Nicole Taylor-Sterritt says knowing how to recharge yourself is important because staying mentally fit is important.
Nicole Taylor-Sterritt is the marketing lead for Iskew Air, an Indigenous woman led airline, she's also the program coordinator for the Indigenous LIFT Collective and a cofounder for the Indigenous Women’s Leadership Summit. And when all those roles become overwhelming, she's grateful to be able to go hiking.
"I live in such a beautiful part of the world and literally out my door, I have hiking trails and really try to take advantage of that as much as I can. Try to spend time outdoors, breathe outdoors. That's so helpful. And connect with people that are the ones that care about you and they care about your mental health and not spend too much time on a screen," said Taylor-Sterritt, who is of Gitxsan and European descent.
She is involved in marketing, communications, and in the culinary world. Taylor-Sterritt has education in wine, culinary arts and holds a business degree. And advocates for people to try new things and move.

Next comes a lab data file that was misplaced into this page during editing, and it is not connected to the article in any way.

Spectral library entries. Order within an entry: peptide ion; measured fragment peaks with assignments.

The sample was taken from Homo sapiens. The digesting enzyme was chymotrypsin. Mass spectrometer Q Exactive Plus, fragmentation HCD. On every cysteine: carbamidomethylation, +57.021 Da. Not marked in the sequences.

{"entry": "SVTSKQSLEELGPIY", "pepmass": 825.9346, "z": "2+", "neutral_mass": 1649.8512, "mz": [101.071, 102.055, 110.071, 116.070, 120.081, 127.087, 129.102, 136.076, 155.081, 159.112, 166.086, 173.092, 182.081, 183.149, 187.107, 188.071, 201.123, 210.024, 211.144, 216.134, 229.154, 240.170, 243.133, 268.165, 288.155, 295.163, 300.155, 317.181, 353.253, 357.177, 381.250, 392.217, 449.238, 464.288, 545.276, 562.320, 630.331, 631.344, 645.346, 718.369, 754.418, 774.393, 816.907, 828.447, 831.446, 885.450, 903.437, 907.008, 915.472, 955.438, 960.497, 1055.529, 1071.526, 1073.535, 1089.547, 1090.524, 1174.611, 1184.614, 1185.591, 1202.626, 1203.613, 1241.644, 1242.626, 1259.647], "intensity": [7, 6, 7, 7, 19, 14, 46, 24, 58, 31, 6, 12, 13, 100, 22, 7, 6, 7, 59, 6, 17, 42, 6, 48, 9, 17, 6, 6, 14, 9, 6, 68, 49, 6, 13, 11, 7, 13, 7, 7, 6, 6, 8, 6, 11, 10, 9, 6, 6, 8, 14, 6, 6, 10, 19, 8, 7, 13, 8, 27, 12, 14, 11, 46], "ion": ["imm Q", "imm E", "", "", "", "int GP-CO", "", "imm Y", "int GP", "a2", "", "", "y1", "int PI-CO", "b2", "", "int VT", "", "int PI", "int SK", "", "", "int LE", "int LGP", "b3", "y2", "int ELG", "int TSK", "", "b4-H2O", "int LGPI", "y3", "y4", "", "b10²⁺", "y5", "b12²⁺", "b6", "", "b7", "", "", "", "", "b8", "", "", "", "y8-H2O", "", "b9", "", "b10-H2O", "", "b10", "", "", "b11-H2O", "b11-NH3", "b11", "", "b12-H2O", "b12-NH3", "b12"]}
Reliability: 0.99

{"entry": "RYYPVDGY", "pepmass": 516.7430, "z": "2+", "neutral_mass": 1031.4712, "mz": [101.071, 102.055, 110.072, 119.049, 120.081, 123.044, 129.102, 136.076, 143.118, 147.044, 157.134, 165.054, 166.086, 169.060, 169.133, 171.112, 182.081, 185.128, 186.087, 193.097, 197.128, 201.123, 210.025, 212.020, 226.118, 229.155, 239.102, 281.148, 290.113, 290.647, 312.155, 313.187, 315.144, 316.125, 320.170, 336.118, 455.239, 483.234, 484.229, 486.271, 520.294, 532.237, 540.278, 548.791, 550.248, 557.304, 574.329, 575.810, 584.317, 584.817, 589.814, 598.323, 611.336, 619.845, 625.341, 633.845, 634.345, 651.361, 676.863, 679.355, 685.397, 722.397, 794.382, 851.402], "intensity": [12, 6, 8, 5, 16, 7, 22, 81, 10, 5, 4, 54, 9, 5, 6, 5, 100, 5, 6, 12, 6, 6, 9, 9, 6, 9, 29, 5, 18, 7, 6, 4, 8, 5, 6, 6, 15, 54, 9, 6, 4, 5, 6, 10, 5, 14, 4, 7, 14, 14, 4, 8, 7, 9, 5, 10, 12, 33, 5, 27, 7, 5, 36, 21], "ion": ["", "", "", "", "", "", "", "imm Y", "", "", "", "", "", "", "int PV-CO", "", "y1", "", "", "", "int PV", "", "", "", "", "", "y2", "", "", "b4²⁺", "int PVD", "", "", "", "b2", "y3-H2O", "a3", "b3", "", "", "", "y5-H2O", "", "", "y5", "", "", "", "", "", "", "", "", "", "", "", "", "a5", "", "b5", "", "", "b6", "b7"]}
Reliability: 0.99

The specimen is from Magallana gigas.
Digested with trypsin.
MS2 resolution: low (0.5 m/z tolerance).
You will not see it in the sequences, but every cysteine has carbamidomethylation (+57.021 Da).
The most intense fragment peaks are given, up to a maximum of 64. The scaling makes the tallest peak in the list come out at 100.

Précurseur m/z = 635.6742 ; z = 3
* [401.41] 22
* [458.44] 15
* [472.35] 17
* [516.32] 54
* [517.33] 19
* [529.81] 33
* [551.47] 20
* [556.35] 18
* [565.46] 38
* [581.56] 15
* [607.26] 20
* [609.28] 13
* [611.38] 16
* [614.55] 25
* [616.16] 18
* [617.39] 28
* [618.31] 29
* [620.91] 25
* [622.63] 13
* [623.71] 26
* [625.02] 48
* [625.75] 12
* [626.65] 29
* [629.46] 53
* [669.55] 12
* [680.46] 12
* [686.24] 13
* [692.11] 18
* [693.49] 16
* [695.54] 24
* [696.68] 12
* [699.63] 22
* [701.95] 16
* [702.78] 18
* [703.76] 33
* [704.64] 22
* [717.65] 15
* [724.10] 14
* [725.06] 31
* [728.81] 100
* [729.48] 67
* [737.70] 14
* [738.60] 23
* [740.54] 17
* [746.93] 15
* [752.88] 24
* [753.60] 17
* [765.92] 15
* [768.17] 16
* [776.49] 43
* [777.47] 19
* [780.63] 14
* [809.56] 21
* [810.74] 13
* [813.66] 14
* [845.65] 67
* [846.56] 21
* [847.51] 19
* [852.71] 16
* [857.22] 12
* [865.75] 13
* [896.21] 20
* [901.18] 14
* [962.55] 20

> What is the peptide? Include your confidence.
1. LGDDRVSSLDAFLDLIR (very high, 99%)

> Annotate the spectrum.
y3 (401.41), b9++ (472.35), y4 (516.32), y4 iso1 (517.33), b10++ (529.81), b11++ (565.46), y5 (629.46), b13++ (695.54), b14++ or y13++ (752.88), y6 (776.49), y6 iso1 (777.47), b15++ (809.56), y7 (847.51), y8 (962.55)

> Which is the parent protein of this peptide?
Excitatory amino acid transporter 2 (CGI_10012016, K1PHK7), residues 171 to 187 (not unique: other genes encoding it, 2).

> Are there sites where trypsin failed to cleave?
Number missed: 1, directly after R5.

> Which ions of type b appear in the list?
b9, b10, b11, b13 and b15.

“Times can be really, really hard, especially when you're living on your own, and you moved to a place where you don't necessarily know anyone, but going through those challenging times, and kind of having that, not saying that a roller coaster of emotions is necessarily a good thing, but at the end of the day it teaches you so much,” said Taylor-Sterritt.
She's lived in Squamish territory, Kelowna and Edmonton. And credits a strong family and support team with helping her get through it.
Taylor-Sterritt says one of the most challenging moments was organizing the Indigenous Women’s Leadership Summit with her mother. She was lead on marketing, helping with communication and was the point person for the hotels. Taylor-Sterritt says it was hard to always be working.
“It's a lot and you're on. Yeah, you're on just all the time. So a lot, but super, super rewarding. And I love it. And I’m so proud of what we've done, but it takes a toll,” said Taylor-Sterritt.
When she was a student she felt guilty about taking time away from her studies and felt like she should be studying. Her advice to young people who may feel the same way is to take a deep breath and refuel and trust the process.
Taylor-Sterritt says she finds other Indigenous women inspiring and are real trailblazers. But she also finds young people uplifting too.
“The things that young people are doing these days are so inspiring and so cool and so innovative. And I'm so grateful to be a witness to that,” said Taylor-Sterritt.
Thanks to Oscar Baker III for writing this article.
Future Pathways Fireside Chats are a project of TakingITGlobal's Connected North Program, with funding provided by the RBC Foundation in support of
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